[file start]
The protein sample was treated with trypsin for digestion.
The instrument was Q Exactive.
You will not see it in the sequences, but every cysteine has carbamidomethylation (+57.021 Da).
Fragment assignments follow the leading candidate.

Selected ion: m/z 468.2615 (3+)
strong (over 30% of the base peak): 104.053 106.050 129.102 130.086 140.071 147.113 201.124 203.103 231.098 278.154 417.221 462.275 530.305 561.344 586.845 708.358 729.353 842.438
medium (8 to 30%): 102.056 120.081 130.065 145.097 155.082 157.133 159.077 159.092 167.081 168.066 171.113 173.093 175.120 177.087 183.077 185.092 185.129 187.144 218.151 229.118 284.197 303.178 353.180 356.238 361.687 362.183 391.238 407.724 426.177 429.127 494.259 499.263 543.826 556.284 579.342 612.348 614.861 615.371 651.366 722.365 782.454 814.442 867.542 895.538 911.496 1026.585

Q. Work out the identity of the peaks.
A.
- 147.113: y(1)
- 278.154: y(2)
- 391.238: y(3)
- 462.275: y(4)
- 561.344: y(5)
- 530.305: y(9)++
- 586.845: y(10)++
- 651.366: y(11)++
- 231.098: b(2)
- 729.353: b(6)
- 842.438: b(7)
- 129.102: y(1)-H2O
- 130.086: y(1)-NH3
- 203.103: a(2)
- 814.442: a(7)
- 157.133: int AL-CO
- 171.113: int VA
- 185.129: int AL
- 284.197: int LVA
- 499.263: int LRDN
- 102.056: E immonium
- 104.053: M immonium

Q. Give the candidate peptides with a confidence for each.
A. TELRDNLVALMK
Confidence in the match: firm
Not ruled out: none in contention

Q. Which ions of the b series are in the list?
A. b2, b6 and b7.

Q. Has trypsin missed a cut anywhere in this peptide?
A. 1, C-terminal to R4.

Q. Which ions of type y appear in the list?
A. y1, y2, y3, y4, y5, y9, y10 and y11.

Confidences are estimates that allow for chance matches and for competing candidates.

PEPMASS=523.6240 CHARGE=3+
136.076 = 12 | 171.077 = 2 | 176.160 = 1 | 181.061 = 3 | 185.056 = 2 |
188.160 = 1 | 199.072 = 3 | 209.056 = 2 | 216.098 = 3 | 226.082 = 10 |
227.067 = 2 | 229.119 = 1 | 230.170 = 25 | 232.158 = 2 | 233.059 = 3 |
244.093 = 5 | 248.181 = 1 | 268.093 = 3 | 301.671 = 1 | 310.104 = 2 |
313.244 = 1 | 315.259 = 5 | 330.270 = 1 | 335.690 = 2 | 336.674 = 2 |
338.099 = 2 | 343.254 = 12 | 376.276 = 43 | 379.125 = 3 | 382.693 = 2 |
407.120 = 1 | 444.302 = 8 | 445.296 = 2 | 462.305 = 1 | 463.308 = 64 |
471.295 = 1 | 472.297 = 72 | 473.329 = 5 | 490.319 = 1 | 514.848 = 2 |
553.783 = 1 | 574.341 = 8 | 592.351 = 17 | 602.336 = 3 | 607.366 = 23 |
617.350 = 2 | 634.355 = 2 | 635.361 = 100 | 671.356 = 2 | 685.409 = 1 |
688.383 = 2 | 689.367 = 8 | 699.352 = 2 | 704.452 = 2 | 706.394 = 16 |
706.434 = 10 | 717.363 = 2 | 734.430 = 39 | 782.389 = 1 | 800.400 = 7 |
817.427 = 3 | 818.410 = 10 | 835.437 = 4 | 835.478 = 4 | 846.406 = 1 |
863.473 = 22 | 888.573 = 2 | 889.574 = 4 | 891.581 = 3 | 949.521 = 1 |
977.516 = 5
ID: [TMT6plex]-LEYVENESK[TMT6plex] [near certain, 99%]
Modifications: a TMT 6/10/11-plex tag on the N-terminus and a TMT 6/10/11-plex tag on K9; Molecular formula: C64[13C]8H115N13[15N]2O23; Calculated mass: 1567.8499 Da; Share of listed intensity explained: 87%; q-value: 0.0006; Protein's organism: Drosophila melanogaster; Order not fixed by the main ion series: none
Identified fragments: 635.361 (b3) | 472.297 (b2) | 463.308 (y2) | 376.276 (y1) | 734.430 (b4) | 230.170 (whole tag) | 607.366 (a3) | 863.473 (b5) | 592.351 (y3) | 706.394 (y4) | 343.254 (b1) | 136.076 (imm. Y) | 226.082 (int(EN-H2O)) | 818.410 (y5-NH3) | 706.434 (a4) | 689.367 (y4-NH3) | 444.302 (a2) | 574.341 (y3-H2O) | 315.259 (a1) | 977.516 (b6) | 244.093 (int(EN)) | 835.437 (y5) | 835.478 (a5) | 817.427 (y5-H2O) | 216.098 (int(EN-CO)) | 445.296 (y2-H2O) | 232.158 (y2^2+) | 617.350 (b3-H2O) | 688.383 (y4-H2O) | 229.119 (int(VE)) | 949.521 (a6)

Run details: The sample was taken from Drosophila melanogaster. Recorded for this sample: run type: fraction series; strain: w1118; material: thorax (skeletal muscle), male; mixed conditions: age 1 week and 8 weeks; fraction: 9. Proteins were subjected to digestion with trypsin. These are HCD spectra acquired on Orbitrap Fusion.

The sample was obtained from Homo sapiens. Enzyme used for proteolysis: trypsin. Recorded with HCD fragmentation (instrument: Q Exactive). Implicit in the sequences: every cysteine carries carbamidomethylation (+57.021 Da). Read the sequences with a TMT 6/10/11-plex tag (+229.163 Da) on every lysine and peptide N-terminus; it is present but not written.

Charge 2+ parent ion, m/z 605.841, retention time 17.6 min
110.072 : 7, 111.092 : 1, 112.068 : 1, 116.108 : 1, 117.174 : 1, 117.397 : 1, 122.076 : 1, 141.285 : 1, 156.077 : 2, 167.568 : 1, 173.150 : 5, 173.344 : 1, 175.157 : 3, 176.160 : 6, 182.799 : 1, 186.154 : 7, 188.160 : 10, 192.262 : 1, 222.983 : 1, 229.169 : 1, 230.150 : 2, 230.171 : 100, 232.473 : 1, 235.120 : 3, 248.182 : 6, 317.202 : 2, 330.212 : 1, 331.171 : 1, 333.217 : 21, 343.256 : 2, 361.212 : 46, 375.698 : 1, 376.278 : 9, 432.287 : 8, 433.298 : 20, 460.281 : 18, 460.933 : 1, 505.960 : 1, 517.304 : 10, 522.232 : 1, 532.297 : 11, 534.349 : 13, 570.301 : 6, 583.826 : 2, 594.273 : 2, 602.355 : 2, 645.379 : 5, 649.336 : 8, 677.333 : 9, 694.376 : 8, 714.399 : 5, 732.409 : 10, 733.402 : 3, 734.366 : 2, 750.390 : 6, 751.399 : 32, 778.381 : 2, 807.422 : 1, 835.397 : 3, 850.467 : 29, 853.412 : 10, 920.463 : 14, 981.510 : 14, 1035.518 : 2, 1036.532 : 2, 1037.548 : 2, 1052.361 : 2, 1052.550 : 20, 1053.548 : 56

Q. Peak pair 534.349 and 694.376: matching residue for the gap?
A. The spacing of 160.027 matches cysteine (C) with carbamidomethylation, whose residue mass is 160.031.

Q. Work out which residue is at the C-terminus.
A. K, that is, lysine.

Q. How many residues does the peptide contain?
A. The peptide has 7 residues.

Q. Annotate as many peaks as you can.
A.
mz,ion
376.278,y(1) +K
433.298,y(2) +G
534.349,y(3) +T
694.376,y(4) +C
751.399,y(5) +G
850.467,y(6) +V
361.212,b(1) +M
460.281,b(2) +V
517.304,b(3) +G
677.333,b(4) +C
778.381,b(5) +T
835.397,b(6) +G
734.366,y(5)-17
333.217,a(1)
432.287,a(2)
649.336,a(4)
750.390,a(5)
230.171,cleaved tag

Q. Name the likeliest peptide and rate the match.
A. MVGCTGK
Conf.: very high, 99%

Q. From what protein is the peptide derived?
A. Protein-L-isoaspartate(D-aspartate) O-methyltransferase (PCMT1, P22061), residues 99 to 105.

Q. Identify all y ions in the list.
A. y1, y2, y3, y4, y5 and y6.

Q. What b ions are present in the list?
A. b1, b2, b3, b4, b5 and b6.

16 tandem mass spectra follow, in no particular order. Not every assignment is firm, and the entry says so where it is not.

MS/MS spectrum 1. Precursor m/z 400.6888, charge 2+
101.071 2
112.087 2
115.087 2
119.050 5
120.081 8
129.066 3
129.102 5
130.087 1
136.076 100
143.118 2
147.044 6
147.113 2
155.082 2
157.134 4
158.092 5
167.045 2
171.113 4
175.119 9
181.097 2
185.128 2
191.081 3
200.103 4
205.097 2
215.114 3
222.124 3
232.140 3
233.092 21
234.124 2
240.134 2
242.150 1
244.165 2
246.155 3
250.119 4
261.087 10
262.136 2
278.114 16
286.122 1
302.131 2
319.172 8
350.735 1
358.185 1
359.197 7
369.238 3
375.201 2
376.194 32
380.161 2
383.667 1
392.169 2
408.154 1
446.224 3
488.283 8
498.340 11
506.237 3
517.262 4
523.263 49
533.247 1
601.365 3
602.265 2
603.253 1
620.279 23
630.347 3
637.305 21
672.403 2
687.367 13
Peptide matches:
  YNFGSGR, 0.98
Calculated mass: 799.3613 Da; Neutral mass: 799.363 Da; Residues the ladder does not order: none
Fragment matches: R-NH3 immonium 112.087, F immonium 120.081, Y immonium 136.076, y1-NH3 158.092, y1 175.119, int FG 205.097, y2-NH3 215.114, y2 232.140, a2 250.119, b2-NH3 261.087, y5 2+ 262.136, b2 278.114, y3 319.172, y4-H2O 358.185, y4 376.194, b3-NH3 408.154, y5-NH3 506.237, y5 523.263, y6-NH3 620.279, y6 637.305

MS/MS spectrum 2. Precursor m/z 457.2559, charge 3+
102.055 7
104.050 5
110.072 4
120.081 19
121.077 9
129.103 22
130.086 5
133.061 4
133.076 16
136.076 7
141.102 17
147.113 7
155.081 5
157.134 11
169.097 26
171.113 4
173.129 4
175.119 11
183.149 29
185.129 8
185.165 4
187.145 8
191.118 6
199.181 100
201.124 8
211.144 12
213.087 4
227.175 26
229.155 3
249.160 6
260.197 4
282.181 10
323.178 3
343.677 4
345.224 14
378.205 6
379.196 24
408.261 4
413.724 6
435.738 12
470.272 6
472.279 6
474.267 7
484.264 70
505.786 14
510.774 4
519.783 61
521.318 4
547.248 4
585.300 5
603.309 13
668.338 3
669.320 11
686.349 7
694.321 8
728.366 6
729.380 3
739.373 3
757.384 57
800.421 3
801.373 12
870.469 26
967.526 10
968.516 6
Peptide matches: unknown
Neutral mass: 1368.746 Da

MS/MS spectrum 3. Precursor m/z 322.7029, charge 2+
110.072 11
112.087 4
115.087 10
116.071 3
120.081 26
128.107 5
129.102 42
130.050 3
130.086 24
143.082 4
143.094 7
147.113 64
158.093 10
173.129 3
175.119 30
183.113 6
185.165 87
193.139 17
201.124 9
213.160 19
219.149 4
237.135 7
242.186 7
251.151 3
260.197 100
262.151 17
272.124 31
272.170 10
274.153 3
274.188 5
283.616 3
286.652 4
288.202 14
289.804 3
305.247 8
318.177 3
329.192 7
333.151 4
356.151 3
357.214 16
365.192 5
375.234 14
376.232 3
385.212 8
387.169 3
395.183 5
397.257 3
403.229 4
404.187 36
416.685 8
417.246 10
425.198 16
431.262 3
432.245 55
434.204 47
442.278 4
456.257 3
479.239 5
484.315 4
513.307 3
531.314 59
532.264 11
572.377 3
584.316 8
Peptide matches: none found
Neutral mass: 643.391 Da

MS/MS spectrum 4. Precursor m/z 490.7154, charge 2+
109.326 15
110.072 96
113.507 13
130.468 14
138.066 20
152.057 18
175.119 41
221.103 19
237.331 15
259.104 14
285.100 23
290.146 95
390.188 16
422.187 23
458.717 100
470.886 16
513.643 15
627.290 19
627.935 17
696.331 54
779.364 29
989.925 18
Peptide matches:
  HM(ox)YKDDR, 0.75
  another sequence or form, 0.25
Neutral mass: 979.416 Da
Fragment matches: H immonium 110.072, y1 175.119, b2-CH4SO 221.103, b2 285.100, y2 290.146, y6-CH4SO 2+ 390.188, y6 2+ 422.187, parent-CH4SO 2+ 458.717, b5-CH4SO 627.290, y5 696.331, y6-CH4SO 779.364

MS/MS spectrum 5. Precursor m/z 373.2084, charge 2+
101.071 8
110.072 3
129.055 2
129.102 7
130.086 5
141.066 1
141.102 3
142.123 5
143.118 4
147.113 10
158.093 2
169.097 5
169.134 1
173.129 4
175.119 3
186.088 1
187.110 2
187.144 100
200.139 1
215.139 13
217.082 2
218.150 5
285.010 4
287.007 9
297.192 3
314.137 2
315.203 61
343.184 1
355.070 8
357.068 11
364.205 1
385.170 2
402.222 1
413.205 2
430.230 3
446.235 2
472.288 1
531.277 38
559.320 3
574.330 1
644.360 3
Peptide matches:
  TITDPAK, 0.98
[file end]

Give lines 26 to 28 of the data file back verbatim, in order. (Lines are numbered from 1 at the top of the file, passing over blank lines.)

- 171.113: int VA
- 185.129: int AL
- 284.197: int LVA